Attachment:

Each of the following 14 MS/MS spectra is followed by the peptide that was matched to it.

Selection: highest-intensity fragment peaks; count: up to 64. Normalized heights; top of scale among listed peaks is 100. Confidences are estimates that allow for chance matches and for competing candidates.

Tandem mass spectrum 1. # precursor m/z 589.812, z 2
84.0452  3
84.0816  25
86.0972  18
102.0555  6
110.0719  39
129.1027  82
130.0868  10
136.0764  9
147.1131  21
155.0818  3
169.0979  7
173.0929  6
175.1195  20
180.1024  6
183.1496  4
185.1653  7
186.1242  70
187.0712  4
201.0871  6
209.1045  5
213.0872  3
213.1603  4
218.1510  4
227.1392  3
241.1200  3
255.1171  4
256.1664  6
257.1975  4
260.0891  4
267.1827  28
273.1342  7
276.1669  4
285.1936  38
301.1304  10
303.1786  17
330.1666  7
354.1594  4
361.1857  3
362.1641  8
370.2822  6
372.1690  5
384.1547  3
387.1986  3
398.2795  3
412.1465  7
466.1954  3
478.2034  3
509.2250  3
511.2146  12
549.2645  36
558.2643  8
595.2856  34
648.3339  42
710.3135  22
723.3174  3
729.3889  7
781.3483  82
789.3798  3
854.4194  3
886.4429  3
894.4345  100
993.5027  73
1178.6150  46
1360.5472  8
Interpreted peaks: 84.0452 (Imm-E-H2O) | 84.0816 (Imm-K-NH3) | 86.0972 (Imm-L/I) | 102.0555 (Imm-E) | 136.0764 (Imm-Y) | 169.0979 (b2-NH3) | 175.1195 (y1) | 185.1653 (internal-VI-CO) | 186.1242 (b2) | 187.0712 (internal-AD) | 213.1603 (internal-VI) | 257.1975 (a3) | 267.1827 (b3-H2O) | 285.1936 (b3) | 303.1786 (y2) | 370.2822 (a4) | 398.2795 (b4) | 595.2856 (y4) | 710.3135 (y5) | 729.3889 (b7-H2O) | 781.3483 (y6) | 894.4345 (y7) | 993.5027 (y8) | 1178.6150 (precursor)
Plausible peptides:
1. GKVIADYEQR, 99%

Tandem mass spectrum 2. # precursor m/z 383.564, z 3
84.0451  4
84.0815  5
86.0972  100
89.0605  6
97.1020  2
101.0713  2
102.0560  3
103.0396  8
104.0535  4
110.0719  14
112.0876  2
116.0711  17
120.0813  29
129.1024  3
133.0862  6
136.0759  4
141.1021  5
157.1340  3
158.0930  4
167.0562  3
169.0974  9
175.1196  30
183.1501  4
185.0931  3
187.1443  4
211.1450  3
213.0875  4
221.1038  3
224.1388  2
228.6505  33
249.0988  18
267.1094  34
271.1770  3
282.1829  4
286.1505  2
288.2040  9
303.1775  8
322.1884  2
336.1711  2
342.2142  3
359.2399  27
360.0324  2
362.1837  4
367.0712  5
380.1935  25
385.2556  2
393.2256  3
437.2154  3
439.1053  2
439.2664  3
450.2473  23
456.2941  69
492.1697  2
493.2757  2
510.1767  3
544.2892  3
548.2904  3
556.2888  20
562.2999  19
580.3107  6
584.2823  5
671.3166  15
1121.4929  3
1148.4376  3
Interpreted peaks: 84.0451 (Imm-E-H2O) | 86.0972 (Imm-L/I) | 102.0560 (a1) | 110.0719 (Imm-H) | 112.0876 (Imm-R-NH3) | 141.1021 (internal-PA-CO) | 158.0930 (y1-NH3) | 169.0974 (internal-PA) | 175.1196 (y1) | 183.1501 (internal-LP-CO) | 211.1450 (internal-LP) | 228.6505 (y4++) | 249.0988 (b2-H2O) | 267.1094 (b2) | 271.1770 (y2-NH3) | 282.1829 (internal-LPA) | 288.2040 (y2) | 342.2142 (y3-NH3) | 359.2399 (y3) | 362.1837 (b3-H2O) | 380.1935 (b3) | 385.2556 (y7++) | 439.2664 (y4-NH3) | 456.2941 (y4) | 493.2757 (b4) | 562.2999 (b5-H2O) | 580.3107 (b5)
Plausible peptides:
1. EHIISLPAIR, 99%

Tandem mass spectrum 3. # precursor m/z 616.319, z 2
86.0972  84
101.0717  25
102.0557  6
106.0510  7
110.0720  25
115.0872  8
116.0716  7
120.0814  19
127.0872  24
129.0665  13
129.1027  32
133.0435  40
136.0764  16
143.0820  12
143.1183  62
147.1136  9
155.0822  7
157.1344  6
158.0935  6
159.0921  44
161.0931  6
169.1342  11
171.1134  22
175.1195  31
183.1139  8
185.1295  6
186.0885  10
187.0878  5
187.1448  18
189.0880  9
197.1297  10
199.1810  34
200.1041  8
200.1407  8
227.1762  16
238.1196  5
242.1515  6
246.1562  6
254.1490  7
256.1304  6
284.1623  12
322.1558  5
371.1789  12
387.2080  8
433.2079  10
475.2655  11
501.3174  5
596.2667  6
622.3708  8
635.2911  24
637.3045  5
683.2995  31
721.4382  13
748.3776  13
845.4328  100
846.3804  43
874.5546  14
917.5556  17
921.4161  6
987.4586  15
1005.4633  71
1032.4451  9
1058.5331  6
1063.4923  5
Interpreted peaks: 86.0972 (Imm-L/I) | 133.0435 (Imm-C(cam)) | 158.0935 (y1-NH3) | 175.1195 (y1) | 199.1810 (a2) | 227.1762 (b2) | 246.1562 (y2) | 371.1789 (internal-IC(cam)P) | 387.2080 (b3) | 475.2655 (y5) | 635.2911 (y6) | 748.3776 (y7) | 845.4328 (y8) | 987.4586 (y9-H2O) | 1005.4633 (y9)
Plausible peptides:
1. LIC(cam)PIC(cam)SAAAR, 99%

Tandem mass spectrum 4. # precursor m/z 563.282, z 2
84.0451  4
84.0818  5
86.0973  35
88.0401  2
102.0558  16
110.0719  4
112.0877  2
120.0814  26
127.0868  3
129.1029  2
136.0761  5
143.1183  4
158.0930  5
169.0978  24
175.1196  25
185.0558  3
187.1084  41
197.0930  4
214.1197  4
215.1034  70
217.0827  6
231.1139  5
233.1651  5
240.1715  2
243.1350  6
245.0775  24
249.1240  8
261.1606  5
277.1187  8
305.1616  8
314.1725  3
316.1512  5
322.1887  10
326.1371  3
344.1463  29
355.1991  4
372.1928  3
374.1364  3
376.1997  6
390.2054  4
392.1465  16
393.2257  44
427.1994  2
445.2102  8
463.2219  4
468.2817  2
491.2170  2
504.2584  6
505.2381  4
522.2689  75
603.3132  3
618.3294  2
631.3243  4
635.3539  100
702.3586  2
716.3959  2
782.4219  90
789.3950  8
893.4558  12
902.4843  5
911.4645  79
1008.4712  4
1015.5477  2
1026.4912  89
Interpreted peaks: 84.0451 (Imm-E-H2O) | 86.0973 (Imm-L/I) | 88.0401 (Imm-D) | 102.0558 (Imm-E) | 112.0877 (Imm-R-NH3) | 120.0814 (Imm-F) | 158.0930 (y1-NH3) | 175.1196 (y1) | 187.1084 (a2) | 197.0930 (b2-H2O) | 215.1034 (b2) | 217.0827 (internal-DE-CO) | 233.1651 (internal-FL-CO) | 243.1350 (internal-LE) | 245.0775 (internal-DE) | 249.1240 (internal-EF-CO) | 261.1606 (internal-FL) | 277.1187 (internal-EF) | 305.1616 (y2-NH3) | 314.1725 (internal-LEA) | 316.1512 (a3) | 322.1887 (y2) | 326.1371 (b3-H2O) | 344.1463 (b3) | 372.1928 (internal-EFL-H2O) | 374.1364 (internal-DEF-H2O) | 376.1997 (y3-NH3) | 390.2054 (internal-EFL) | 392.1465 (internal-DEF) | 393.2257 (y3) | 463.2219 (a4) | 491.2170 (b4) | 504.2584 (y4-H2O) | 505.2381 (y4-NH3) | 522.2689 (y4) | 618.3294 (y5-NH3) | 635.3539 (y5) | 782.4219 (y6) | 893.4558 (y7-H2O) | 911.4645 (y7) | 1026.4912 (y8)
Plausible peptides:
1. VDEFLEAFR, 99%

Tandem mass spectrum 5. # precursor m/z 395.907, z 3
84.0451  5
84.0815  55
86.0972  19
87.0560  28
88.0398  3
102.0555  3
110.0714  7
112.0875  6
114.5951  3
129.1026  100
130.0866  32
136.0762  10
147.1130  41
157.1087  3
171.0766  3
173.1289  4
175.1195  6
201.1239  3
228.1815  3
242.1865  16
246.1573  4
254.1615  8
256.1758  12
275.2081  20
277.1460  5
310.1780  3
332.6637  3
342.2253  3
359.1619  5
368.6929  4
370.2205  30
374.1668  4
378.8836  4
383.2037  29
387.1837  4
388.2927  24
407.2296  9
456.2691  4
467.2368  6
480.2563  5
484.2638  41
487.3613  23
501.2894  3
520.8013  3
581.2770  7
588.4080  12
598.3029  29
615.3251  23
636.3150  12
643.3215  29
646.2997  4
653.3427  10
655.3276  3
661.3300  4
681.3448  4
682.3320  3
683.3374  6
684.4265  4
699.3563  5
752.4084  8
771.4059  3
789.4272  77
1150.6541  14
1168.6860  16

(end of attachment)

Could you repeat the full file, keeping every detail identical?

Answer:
Each of the following 14 MS/MS spectra is followed by the peptide that was matched to it.

Selection: highest-intensity fragment peaks; count: up to 64. Normalized heights; top of scale among listed peaks is 100. Confidences are estimates that allow for chance matches and for competing candidates.

Tandem mass spectrum 1. # precursor m/z 589.812, z 2
84.0452  3
84.0816  25
86.0972  18
102.0555  6
110.0719  39
129.1027  82
130.0868  10
136.0764  9
147.1131  21
155.0818  3
169.0979  7
173.0929  6
175.1195  20
180.1024  6
183.1496  4
185.1653  7
186.1242  70
187.0712  4
201.0871  6
209.1045  5
213.0872  3
213.1603  4
218.1510  4
227.1392  3
241.1200  3
255.1171  4
256.1664  6
257.1975  4
260.0891  4
267.1827  28
273.1342  7
276.1669  4
285.1936  38
301.1304  10
303.1786  17
330.1666  7
354.1594  4
361.1857  3
362.1641  8
370.2822  6
372.1690  5
384.1547  3
387.1986  3
398.2795  3
412.1465  7
466.1954  3
478.2034  3
509.2250  3
511.2146  12
549.2645  36
558.2643  8
595.2856  34
648.3339  42
710.3135  22
723.3174  3
729.3889  7
781.3483  82
789.3798  3
854.4194  3
886.4429  3
894.4345  100
993.5027  73
1178.6150  46
1360.5472  8
Interpreted peaks: 84.0452 (Imm-E-H2O) | 84.0816 (Imm-K-NH3) | 86.0972 (Imm-L/I) | 102.0555 (Imm-E) | 136.0764 (Imm-Y) | 169.0979 (b2-NH3) | 175.1195 (y1) | 185.1653 (internal-VI-CO) | 186.1242 (b2) | 187.0712 (internal-AD) | 213.1603 (internal-VI) | 257.1975 (a3) | 267.1827 (b3-H2O) | 285.1936 (b3) | 303.1786 (y2) | 370.2822 (a4) | 398.2795 (b4) | 595.2856 (y4) | 710.3135 (y5) | 729.3889 (b7-H2O) | 781.3483 (y6) | 894.4345 (y7) | 993.5027 (y8) | 1178.6150 (precursor)
Plausible peptides:
1. GKVIADYEQR, 99%

Tandem mass spectrum 2. # precursor m/z 383.564, z 3
84.0451  4
84.0815  5
86.0972  100
89.0605  6
97.1020  2
101.0713  2
102.0560  3
103.0396  8
104.0535  4
110.0719  14
112.0876  2
116.0711  17
120.0813  29
129.1024  3
133.0862  6
136.0759  4
141.1021  5
157.1340  3
158.0930  4
167.0562  3
169.0974  9
175.1196  30
183.1501  4
185.0931  3
187.1443  4
211.1450  3
213.0875  4
221.1038  3
224.1388  2
228.6505  33
249.0988  18
267.1094  34
271.1770  3
282.1829  4
286.1505  2
288.2040  9
303.1775  8
322.1884  2
336.1711  2
342.2142  3
359.2399  27
360.0324  2
362.1837  4
367.0712  5
380.1935  25
385.2556  2
393.2256  3
437.2154  3
439.1053  2
439.2664  3
450.2473  23
456.2941  69
492.1697  2
493.2757  2
510.1767  3
544.2892  3
548.2904  3
556.2888  20
562.2999  19
580.3107  6
584.2823  5
671.3166  15
1121.4929  3
1148.4376  3
Interpreted peaks: 84.0451 (Imm-E-H2O) | 86.0972 (Imm-L/I) | 102.0560 (a1) | 110.0719 (Imm-H) | 112.0876 (Imm-R-NH3) | 141.1021 (internal-PA-CO) | 158.0930 (y1-NH3) | 169.0974 (internal-PA) | 175.1196 (y1) | 183.1501 (internal-LP-CO) | 211.1450 (internal-LP) | 228.6505 (y4++) | 249.0988 (b2-H2O) | 267.1094 (b2) | 271.1770 (y2-NH3) | 282.1829 (internal-LPA) | 288.2040 (y2) | 342.2142 (y3-NH3) | 359.2399 (y3) | 362.1837 (b3-H2O) | 380.1935 (b3) | 385.2556 (y7++) | 439.2664 (y4-NH3) | 456.2941 (y4) | 493.2757 (b4) | 562.2999 (b5-H2O) | 580.3107 (b5)
Plausible peptides:
1. EHIISLPAIR, 99%

Tandem mass spectrum 3. # precursor m/z 616.319, z 2
86.0972  84
101.0717  25
102.0557  6
106.0510  7
110.0720  25
115.0872  8
116.0716  7
120.0814  19
127.0872  24
129.0665  13
129.1027  32
133.0435  40
136.0764  16
143.0820  12
143.1183  62
147.1136  9
155.0822  7
157.1344  6
158.0935  6
159.0921  44
161.0931  6
169.1342  11
171.1134  22
175.1195  31
183.1139  8
185.1295  6
186.0885  10
187.0878  5
187.1448  18
189.0880  9
197.1297  10
199.1810  34
200.1041  8
200.1407  8
227.1762  16
238.1196  5
242.1515  6
246.1562  6
254.1490  7
256.1304  6
284.1623  12
322.1558  5
371.1789  12
387.2080  8
433.2079  10
475.2655  11
501.3174  5
596.2667  6
622.3708  8
635.2911  24
637.3045  5
683.2995  31
721.4382  13
748.3776  13
845.4328  100
846.3804  43
874.5546  14
917.5556  17
921.4161  6
987.4586  15
1005.4633  71
1032.4451  9
1058.5331  6
1063.4923  5
Interpreted peaks: 86.0972 (Imm-L/I) | 133.0435 (Imm-C(cam)) | 158.0935 (y1-NH3) | 175.1195 (y1) | 199.1810 (a2) | 227.1762 (b2) | 246.1562 (y2) | 371.1789 (internal-IC(cam)P) | 387.2080 (b3) | 475.2655 (y5) | 635.2911 (y6) | 748.3776 (y7) | 845.4328 (y8) | 987.4586 (y9-H2O) | 1005.4633 (y9)
Plausible peptides:
1. LIC(cam)PIC(cam)SAAAR, 99%

Tandem mass spectrum 4. # precursor m/z 563.282, z 2
84.0451  4
84.0818  5
86.0973  35
88.0401  2
102.0558  16
110.0719  4
112.0877  2
120.0814  26
127.0868  3
129.1029  2
136.0761  5
143.1183  4
158.0930  5
169.0978  24
175.1196  25
185.0558  3
187.1084  41
197.0930  4
214.1197  4
215.1034  70
217.0827  6
231.1139  5
233.1651  5
240.1715  2
243.1350  6
245.0775  24
249.1240  8
261.1606  5
277.1187  8
305.1616  8
314.1725  3
316.1512  5
322.1887  10
326.1371  3
344.1463  29
355.1991  4
372.1928  3
374.1364  3
376.1997  6
390.2054  4
392.1465  16
393.2257  44
427.1994  2
445.2102  8
463.2219  4
468.2817  2
491.2170  2
504.2584  6
505.2381  4
522.2689  75
603.3132  3
618.3294  2
631.3243  4
635.3539  100
702.3586  2
716.3959  2
782.4219  90
789.3950  8
893.4558  12
902.4843  5
911.4645  79
1008.4712  4
1015.5477  2
1026.4912  89
Interpreted peaks: 84.0451 (Imm-E-H2O) | 86.0973 (Imm-L/I) | 88.0401 (Imm-D) | 102.0558 (Imm-E) | 112.0877 (Imm-R-NH3) | 120.0814 (Imm-F) | 158.0930 (y1-NH3) | 175.1196 (y1) | 187.1084 (a2) | 197.0930 (b2-H2O) | 215.1034 (b2) | 217.0827 (internal-DE-CO) | 233.1651 (internal-FL-CO) | 243.1350 (internal-LE) | 245.0775 (internal-DE) | 249.1240 (internal-EF-CO) | 261.1606 (internal-FL) | 277.1187 (internal-EF) | 305.1616 (y2-NH3) | 314.1725 (internal-LEA) | 316.1512 (a3) | 322.1887 (y2) | 326.1371 (b3-H2O) | 344.1463 (b3) | 372.1928 (internal-EFL-H2O) | 374.1364 (internal-DEF-H2O) | 376.1997 (y3-NH3) | 390.2054 (internal-EFL) | 392.1465 (internal-DEF) | 393.2257 (y3) | 463.2219 (a4) | 491.2170 (b4) | 504.2584 (y4-H2O) | 505.2381 (y4-NH3) | 522.2689 (y4) | 618.3294 (y5-NH3) | 635.3539 (y5) | 782.4219 (y6) | 893.4558 (y7-H2O) | 911.4645 (y7) | 1026.4912 (y8)
Plausible peptides:
1. VDEFLEAFR, 99%

Tandem mass spectrum 5. # precursor m/z 395.907, z 3
84.0451  5
84.0815  55
86.0972  19
87.0560  28
88.0398  3
102.0555  3
110.0714  7
112.0875  6
114.5951  3
129.1026  100
130.0866  32
136.0762  10
147.1130  41
157.1087  3
171.0766  3
173.1289  4
175.1195  6
201.1239  3
228.1815  3
242.1865  16
246.1573  4
254.1615  8
256.1758  12
275.2081  20
277.1460  5
310.1780  3
332.6637  3
342.2253  3
359.1619  5
368.6929  4
370.2205  30
374.1668  4
378.8836  4
383.2037  29
387.1837  4
388.2927  24
407.2296  9
456.2691  4
467.2368  6
480.2563  5
484.2638  41
487.3613  23
501.2894  3
520.8013  3
581.2770  7
588.4080  12
598.3029  29
615.3251  23
636.3150  12
643.3215  29
646.2997  4
653.3427  10
655.3276  3
661.3300  4
681.3448  4
682.3320  3
683.3374  6
684.4265  4
699.3563  5
752.4084  8
771.4059  3
789.4272  77
1150.6541  14
1168.6860  16